|The feasibility of applying item response theory to measures of migraine impact: a re-analysis of three clinical studies
|Year of Publication
|Bjorner, JB, Kosinski, M, Ware, J. E., J
|Quality of Life Research
|*Sickness Impact Profile, Adolescent, Adult, Aged, Comparative Study, Cost of Illness, Factor Analysis, Statistical, Feasibility Studies, Female, Human, Male, Middle Aged, Migraine/*psychology, Models, Psychological, Psychometrics/instrumentation/*methods, Quality of Life/*psychology, Questionnaires, Support, Non-U.S. Gov't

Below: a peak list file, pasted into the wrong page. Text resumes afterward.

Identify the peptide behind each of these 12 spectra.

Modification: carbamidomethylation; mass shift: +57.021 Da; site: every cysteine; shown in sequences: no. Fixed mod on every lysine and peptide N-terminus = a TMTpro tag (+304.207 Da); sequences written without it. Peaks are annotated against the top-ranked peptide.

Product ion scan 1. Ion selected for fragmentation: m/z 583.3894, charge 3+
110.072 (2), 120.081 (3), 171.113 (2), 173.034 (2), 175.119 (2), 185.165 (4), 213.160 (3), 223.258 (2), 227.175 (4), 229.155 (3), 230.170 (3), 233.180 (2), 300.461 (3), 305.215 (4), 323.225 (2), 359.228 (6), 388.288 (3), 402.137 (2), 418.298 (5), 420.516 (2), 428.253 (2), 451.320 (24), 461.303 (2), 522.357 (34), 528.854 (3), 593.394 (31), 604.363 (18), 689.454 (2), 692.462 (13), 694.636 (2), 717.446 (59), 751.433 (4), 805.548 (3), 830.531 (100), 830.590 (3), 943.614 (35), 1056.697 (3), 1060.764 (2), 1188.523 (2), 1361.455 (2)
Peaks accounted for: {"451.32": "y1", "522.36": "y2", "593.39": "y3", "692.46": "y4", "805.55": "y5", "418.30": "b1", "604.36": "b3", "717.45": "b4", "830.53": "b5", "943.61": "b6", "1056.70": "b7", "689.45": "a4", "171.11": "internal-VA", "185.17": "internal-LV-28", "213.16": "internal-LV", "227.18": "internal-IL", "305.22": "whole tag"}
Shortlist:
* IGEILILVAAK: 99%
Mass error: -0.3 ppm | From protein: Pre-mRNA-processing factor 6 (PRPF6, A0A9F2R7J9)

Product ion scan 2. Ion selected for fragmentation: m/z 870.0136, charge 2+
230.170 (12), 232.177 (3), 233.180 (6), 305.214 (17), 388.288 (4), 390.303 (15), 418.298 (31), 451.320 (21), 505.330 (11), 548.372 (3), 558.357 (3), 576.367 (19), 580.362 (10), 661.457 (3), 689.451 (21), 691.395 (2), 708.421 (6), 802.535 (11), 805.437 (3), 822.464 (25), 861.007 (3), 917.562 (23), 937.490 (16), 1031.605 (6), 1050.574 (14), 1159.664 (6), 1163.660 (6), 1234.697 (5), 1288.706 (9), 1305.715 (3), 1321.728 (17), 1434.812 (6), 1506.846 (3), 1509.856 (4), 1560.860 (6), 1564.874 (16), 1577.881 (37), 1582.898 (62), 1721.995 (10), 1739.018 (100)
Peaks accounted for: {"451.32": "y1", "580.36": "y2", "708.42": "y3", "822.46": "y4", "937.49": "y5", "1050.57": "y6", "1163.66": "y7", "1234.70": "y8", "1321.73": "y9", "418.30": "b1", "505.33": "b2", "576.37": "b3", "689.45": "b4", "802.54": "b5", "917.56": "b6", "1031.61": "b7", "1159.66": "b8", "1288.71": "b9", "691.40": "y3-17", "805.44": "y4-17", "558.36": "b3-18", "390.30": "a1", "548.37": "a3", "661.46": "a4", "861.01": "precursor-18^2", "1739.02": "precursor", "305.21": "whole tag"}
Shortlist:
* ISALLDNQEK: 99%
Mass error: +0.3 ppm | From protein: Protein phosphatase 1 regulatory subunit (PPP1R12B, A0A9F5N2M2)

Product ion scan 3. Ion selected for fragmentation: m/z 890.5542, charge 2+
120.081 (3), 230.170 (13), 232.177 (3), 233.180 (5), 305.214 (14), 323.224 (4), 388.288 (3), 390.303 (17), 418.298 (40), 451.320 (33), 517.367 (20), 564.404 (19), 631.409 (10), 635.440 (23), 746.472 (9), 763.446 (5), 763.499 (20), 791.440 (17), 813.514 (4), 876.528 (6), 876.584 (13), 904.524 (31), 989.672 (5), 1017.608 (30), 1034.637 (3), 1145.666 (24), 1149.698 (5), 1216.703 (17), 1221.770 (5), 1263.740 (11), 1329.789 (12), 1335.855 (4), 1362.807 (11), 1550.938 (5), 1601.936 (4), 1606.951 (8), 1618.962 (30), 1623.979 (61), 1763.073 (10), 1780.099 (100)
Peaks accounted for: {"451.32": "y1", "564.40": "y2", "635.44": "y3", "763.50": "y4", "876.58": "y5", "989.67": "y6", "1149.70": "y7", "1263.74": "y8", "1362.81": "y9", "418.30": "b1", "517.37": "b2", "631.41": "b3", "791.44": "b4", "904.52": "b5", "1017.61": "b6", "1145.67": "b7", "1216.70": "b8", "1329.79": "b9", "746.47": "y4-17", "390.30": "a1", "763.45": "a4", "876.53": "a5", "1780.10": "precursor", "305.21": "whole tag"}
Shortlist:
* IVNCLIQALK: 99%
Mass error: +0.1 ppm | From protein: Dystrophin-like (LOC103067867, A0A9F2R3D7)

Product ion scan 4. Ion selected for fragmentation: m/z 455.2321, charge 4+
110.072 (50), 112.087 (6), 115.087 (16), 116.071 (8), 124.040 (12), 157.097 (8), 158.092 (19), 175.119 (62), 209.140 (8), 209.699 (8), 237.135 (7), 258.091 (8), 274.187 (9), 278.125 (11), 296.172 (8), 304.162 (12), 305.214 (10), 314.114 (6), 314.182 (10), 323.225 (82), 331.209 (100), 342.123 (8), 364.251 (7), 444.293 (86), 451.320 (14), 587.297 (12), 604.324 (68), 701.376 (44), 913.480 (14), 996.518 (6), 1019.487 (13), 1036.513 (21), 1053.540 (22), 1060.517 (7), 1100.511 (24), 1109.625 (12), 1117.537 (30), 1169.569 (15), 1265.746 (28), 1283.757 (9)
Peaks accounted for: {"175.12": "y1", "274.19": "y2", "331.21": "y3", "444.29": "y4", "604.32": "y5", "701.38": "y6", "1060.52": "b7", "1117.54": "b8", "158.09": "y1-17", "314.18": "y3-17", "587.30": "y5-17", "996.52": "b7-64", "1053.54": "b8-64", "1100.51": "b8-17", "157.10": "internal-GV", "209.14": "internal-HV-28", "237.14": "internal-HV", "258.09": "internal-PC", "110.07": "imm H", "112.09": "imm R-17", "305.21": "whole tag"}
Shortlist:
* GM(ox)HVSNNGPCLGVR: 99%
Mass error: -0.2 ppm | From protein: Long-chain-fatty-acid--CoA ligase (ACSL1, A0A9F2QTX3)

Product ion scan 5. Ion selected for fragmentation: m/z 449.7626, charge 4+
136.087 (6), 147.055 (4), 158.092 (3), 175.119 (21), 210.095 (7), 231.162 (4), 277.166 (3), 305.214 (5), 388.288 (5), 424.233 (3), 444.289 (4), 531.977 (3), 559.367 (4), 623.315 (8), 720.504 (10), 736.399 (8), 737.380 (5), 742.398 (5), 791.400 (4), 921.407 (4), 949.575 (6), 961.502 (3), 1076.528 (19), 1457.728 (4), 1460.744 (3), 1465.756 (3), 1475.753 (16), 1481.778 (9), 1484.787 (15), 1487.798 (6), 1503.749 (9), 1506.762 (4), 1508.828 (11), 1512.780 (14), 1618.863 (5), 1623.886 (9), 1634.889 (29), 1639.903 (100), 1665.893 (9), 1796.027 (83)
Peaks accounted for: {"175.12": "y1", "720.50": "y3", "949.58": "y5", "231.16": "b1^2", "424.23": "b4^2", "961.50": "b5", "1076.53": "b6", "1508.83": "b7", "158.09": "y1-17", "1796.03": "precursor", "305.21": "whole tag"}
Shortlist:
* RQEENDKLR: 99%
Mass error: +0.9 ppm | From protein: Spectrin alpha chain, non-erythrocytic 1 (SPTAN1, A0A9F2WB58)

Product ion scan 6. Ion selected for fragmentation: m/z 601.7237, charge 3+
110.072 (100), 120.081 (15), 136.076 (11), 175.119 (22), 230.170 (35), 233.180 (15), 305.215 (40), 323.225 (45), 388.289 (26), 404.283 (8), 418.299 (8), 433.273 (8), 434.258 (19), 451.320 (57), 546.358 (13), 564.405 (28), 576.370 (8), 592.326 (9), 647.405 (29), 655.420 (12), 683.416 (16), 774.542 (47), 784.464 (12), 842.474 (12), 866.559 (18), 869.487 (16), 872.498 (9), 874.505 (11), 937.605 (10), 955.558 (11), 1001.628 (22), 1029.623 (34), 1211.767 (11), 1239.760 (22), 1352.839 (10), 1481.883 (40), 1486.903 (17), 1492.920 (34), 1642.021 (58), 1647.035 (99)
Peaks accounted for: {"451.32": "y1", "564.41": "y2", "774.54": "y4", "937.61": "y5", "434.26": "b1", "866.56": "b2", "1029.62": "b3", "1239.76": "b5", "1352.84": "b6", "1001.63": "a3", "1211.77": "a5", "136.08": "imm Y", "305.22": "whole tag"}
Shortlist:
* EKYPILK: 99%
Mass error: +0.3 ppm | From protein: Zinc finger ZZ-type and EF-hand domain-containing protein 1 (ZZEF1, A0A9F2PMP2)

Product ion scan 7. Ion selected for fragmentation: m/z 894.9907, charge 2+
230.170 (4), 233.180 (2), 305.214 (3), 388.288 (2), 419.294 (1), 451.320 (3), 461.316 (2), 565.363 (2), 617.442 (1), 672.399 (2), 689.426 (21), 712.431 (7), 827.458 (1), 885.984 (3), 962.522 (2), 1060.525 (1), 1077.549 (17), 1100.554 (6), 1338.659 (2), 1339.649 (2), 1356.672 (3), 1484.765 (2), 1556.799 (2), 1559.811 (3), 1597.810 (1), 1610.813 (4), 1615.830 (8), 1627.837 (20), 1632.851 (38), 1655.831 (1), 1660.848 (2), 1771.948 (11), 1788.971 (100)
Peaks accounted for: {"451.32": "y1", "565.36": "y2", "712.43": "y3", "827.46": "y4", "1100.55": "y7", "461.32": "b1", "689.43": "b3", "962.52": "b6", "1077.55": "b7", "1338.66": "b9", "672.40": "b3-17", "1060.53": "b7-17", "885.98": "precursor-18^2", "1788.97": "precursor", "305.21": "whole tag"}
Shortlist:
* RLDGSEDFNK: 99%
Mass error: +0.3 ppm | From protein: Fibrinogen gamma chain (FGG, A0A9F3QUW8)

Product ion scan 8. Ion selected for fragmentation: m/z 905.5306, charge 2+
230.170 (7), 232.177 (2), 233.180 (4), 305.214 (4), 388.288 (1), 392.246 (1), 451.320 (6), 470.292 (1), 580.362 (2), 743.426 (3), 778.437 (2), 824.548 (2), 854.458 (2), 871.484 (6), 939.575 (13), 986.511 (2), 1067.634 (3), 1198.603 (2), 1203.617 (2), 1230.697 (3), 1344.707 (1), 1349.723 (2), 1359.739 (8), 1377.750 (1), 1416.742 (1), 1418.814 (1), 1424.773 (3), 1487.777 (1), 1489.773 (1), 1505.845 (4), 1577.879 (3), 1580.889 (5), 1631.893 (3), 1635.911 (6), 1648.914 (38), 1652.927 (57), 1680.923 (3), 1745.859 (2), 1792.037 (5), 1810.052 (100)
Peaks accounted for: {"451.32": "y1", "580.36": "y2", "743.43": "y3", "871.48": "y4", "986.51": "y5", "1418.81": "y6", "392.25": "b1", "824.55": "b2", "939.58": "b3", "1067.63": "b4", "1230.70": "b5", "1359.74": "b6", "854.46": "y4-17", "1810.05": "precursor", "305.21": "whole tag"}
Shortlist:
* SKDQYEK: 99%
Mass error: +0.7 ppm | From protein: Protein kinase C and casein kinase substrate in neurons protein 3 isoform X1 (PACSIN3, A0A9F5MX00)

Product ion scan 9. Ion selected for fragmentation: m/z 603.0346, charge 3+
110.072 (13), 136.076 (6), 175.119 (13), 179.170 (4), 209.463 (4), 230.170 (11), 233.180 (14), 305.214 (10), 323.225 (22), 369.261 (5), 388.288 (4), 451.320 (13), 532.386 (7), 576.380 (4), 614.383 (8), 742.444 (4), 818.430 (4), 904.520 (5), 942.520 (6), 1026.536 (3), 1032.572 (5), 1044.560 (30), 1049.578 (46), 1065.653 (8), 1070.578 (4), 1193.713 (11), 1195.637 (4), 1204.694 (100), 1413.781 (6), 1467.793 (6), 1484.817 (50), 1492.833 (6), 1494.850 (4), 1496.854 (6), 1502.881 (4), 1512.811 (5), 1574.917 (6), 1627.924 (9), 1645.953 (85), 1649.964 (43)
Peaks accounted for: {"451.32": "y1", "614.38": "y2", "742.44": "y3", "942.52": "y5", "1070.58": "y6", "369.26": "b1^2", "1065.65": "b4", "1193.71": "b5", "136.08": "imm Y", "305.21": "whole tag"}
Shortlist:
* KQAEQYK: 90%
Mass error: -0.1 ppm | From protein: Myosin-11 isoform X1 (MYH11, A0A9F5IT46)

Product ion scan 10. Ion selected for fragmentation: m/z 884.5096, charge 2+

BACKGROUND: Item response theory (IRT) is a powerful framework for analyzing multiitem scales and is central to the implementation of computerized adaptive testing. OBJECTIVES: To explain the use of IRT to examine measurement properties and to apply IRT to a questionnaire for measuring migraine impact--the Migraine Specific Questionnaire (MSQ). METHODS: Data from three clinical studies that employed the MSQ-version 1 were analyzed by confirmatory factor analysis for categorical data and by IRT modeling. RESULTS: Confirmatory factor analyses showed very high correlations between the factors hypothesized by the original test constructions. Further, high item loadings on one common factor suggest that migraine impact may be adequately assessed by only one score. IRT analyses of the MSQ were feasible and provided several suggestions as to how to improve the items and in particular the response choices. Out of 15 items, 13 showed adequate fit to the IRT model. In general, IRT scores were strongly associated with the scores proposed by the original test developers and with the total item sum score. Analysis of response consistency showed that more than 90% of the patients answered consistently according to a unidimensional IRT model. For the remaining patients, scores on the dimension of emotional function were less strongly related to the overall IRT scores that mainly reflected role limitations. Such response patterns can be detected easily using response consistency indices. Analysis of test precision across score levels revealed that the MSQ was most precise at one standard deviation worse than the mean impact level for migraine patients that are not in treatment. Thus, gains in test precision can be achieved by developing items aimed at less severe levels of migraine impact. CONCLUSIONS: IRT proved useful for analyzing the MSQ. The approach warrants further testing in a more comprehensive item pool for headache impact that would enable computerized adaptive testing.